Autoantibodies and clinical rheumatic complaints in two children of women with silicone gel breast implants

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Abstract

Considerable interest and efforts are directed at determining the extent to which silicone gel breast implants may contribute to the risk of developing autoimmune disease. There is also comparable interest in determining the extent to which silicone may alter the natural history of an established autoimmune disease. Recently, there has been concern over the possibility that children of women with silicone breast implants might somehow be adversely affected because of either trans-mammary or trans-placental delivery of silicone during either breast feeding or pregnancy. Herein, we describe two children of mothers with silicone breast implants, both female, aged approximately 3 and 9 years, both of whom had long-standing myalgias that were unexplained and did not fit current clinical criteria for juvenile arthritis. Both were found to have positive antinuclear antibodies. Additionally, the 9-year-old girl was found to have a significantly high titer of antibodies against denatured human type II collagen; indeed, her titer was six standard deviations above the mean for normal controls. There have been numerous previous studies which have documented an adverse impact of trace metals, chemicals and some medications on the morphologic and neurologic development of children exposed in utero. Much less information exists on potential toxicity experienced by a neonate through breast feeding, although examples of toxic transmission have been reported. In Western Europe, but not the United States, women with silicone breast implants are advised not to breast feed. Further research should address these concerns and, in particular, women with silicone breast implants, with evidence of leakage or rupture, should refrain from breast feeding until further data are obtained.

Original languageEnglish (US)
Pages (from-to)105-108
Number of pages4
JournalInternational Archives of Allergy and Immunology
Volume103
Issue number1
StatePublished - 1994

Fingerprint

Silicone Gels
Breast Implants
Silicones
Autoantibodies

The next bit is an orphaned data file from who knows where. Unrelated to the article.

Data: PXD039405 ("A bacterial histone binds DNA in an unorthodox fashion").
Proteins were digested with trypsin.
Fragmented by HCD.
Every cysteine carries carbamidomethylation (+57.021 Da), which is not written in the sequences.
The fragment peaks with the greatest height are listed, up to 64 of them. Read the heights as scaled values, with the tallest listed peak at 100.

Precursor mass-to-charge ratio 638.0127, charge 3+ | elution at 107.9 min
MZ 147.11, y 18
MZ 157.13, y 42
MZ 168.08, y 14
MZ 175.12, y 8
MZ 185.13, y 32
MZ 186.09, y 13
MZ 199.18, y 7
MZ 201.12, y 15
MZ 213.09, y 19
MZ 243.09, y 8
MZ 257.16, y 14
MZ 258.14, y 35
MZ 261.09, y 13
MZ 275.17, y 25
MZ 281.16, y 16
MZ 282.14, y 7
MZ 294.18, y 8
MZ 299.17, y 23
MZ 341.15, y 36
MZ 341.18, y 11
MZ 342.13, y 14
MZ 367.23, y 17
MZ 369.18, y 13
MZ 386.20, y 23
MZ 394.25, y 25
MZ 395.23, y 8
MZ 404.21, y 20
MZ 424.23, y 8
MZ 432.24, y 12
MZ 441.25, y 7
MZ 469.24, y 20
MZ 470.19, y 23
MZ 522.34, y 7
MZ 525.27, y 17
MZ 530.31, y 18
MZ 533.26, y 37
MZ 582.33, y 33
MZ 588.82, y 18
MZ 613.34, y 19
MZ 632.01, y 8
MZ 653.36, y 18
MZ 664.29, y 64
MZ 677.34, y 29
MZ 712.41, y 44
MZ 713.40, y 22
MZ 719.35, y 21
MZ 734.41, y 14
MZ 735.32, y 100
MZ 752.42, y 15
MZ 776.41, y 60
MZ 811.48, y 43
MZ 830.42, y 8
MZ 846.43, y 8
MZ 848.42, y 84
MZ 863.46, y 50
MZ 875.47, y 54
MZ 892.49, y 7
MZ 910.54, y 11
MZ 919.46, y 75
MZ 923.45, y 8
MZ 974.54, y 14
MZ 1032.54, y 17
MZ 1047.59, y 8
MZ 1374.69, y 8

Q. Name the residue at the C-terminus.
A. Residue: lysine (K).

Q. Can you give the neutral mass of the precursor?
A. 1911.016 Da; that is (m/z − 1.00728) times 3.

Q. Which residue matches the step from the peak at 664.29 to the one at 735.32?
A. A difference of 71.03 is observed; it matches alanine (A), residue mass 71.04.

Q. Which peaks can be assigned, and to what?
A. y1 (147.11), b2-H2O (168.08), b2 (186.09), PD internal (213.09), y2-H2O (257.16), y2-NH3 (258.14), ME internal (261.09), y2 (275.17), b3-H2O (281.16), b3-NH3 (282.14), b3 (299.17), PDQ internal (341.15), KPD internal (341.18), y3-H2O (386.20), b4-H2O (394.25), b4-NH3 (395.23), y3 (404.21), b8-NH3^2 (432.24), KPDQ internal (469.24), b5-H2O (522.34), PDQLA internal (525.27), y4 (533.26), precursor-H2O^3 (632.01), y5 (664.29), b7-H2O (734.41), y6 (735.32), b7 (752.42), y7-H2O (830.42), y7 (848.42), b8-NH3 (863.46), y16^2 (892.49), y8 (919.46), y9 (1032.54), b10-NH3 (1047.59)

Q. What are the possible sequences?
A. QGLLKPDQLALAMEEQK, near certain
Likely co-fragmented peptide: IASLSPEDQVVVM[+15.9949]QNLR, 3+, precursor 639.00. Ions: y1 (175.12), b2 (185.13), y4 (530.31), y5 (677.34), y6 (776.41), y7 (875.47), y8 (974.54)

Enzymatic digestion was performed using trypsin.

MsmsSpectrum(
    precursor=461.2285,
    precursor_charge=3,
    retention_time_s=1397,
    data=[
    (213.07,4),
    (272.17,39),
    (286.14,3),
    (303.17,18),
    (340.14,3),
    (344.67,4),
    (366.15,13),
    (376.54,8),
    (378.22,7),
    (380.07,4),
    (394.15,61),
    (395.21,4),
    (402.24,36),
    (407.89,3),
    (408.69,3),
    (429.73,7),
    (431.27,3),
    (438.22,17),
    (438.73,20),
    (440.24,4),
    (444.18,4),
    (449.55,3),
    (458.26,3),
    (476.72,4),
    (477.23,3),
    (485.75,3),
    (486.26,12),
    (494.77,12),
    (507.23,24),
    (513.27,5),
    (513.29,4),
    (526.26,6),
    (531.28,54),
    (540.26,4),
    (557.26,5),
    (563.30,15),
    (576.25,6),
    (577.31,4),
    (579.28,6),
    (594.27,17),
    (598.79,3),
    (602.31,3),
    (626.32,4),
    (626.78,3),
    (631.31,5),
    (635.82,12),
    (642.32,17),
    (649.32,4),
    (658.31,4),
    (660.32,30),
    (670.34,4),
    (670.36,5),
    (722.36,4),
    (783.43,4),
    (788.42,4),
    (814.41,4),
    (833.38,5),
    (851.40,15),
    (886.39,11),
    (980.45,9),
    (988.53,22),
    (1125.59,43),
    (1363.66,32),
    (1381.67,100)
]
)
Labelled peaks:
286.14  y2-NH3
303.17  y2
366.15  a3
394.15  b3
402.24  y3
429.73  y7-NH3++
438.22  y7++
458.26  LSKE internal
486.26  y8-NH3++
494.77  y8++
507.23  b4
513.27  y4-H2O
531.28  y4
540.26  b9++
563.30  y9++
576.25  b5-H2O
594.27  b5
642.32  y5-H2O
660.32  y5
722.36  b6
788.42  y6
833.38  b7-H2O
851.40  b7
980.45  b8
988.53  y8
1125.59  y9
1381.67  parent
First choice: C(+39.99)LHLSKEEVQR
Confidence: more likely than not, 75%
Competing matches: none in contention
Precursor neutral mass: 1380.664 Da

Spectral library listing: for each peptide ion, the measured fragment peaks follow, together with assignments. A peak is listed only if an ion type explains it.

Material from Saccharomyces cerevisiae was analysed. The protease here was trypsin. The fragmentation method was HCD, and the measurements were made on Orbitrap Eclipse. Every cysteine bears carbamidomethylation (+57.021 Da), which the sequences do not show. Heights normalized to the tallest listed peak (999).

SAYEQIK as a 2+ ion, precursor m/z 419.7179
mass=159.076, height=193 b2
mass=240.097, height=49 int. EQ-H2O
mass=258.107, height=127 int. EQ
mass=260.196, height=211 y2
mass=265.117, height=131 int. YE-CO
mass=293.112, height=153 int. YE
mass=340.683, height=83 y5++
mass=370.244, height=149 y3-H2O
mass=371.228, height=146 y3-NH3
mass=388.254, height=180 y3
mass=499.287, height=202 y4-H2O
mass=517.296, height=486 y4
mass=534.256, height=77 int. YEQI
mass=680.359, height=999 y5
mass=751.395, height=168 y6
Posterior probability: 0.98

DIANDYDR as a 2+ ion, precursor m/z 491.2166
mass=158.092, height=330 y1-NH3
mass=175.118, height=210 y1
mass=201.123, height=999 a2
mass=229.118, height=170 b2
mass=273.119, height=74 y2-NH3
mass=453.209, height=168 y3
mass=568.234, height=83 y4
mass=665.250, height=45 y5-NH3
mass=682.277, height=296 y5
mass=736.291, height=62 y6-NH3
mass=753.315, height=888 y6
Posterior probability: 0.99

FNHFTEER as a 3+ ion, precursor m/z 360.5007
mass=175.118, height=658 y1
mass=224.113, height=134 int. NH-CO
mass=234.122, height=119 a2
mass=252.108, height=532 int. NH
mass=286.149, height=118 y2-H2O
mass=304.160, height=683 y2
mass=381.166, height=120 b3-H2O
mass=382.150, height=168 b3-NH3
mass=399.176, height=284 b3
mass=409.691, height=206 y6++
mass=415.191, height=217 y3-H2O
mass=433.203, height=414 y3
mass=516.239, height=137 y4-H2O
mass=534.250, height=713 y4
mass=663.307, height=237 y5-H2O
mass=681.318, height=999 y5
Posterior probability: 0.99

Breast Feeding
Autoimmune Diseases
Breast
Collagen Type II
Juvenile Arthritis
Poisons
Antinuclear Antibodies
Myalgia
Child Development
Natural History
Nervous System
Rupture
Metals
Mothers
Newborn Infant
Pregnancy

Keywords

  • Autoantibodies
  • Breastfeeding
  • Children
  • Silicone implants

ASJC Scopus subject areas

  • Immunology and Allergy
  • Immunology

Cite this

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abstract = "Considerable interest and efforts are directed at determining the extent to which silicone gel breast implants may contribute to the risk of developing autoimmune disease. There is also comparable interest in determining the extent to which silicone may alter the natural history of an established autoimmune disease. Recently, there has been concern over the possibility that children of women with silicone breast implants might somehow be adversely affected because of either trans-mammary or trans-placental delivery of silicone during either breast feeding or pregnancy. Herein, we describe two children of mothers with silicone breast implants, both female, aged approximately 3 and 9 years, both of whom had long-standing myalgias that were unexplained and did not fit current clinical criteria for juvenile arthritis. Both were found to have positive antinuclear antibodies. Additionally, the 9-year-old girl was found to have a significantly high titer of antibodies against denatured human type II collagen; indeed, her titer was six standard deviations above the mean for normal controls. There have been numerous previous studies which have documented an adverse impact of trace metals, chemicals and some medications on the morphologic and neurologic development of children exposed in utero. Much less information exists on potential toxicity experienced by a neonate through breast feeding, although examples of toxic transmission have been reported. In Western Europe, but not the United States, women with silicone breast implants are advised not to breast feed. Further research should address these concerns and, in particular, women with silicone breast implants, with evidence of leakage or rupture, should refrain from breast feeding until further data are obtained.",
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